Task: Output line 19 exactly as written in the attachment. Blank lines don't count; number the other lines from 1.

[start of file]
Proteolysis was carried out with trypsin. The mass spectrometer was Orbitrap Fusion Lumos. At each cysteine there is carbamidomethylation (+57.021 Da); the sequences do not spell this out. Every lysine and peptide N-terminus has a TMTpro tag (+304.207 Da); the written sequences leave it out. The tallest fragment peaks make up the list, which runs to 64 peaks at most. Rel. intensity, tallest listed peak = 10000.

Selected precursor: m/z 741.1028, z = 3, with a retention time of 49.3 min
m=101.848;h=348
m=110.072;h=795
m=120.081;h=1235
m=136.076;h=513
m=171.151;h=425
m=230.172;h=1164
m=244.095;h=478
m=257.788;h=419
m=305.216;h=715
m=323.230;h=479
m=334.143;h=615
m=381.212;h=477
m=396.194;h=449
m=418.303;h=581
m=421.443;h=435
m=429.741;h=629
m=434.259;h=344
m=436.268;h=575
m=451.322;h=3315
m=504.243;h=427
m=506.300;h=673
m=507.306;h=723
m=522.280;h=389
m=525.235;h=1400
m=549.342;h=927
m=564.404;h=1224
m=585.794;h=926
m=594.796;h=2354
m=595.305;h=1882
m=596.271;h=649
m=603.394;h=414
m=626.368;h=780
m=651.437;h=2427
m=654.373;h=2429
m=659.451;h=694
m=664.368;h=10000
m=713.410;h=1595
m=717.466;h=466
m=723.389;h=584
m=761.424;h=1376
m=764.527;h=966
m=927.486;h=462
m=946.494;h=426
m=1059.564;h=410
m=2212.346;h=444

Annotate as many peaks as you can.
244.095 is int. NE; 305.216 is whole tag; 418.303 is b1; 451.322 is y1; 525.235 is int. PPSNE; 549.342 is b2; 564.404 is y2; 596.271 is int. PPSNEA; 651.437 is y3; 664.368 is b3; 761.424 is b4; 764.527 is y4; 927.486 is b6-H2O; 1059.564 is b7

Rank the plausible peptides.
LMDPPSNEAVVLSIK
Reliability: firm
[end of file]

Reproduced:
m=434.259;h=344